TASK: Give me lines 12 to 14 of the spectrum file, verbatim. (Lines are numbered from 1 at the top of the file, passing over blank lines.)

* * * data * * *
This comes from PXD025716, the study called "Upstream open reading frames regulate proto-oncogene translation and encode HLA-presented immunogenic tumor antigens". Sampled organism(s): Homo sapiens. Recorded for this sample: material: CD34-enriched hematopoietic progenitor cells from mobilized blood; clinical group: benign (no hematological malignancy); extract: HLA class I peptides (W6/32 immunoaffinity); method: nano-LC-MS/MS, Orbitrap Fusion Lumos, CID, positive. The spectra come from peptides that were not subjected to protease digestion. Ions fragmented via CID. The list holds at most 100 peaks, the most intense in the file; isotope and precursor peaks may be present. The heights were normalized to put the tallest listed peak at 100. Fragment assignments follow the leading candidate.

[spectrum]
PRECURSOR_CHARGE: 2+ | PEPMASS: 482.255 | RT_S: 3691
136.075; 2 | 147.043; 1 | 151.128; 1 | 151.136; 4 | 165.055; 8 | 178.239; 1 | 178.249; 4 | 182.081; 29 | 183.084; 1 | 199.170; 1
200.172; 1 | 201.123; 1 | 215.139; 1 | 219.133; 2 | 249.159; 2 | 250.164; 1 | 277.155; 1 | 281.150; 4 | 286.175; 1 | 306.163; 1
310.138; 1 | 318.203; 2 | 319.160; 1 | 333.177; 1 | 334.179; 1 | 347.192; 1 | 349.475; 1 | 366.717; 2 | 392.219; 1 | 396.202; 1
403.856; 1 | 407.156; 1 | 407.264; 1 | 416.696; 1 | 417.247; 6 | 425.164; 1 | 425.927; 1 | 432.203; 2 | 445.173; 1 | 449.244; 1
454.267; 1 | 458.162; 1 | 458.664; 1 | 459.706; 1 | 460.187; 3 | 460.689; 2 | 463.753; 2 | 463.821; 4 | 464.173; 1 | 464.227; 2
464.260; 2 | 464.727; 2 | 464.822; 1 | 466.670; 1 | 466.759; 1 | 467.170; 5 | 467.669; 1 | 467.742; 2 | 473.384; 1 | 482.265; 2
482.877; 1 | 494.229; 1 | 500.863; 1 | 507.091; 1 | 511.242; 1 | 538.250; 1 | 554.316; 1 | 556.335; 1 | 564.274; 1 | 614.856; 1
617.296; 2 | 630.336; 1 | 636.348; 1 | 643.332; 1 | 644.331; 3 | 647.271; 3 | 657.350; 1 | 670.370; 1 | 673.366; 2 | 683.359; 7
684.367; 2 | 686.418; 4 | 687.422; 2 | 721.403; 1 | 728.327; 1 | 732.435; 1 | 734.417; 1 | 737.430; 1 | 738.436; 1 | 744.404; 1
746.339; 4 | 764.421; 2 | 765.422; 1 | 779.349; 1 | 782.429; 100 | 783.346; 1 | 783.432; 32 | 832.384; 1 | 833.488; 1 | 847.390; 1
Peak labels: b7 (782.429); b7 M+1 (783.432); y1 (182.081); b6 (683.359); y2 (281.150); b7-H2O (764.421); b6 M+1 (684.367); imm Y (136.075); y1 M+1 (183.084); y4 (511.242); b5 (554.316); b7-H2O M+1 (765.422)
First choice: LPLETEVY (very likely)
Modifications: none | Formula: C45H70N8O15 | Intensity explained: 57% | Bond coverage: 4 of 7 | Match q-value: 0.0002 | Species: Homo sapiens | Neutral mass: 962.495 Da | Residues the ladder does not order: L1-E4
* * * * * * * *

684.367; 2 | 686.418; 4 | 687.422; 2 | 721.403; 1 | 728.327; 1 | 732.435; 1 | 734.417; 1 | 737.430; 1 | 738.436; 1 | 744.404; 1
746.339; 4 | 764.421; 2 | 765.422; 1 | 779.349; 1 | 782.429; 100 | 783.346; 1 | 783.432; 32 | 832.384; 1 | 833.488; 1 | 847.390; 1
Peak labels: b7 (782.429); b7 M+1 (783.432); y1 (182.081); b6 (683.359); y2 (281.150); b7-H2O (764.421); b6 M+1 (684.367); imm Y (136.075); y1 M+1 (183.084); y4 (511.242); b5 (554.316); b7-H2O M+1 (765.422)